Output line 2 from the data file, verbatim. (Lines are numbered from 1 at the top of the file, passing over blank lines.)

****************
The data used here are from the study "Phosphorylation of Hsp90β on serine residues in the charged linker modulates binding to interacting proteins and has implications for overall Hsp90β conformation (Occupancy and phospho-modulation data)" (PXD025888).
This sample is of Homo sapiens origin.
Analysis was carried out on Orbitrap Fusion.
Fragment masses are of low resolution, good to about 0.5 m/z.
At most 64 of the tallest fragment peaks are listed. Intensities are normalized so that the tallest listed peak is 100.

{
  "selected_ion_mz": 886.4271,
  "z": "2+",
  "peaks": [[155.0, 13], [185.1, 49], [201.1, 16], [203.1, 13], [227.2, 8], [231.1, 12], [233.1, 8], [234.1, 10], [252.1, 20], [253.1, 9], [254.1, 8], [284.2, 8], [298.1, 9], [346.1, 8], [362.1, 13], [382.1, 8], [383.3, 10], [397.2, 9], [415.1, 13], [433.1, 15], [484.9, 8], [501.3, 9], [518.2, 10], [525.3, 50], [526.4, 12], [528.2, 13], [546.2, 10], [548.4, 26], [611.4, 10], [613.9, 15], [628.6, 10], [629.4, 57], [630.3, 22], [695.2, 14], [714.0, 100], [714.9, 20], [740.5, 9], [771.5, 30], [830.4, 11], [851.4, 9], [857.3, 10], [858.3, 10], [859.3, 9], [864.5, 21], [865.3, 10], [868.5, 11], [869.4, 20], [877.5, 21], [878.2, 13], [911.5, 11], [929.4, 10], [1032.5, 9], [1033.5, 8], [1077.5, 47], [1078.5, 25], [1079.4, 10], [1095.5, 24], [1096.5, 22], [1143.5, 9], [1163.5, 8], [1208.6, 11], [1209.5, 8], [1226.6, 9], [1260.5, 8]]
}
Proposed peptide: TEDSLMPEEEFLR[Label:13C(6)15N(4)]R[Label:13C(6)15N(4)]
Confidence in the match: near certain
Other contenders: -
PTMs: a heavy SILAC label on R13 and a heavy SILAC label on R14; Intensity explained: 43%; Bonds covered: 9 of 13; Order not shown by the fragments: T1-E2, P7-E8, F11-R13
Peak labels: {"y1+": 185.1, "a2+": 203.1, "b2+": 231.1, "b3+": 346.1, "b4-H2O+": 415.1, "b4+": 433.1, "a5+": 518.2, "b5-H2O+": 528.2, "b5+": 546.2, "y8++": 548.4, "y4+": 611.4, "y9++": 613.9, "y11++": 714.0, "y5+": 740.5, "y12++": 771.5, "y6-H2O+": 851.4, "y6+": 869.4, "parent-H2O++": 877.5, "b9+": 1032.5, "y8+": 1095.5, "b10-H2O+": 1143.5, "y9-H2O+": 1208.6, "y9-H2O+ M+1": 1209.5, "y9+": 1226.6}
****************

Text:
This sample is of Homo sapiens origin.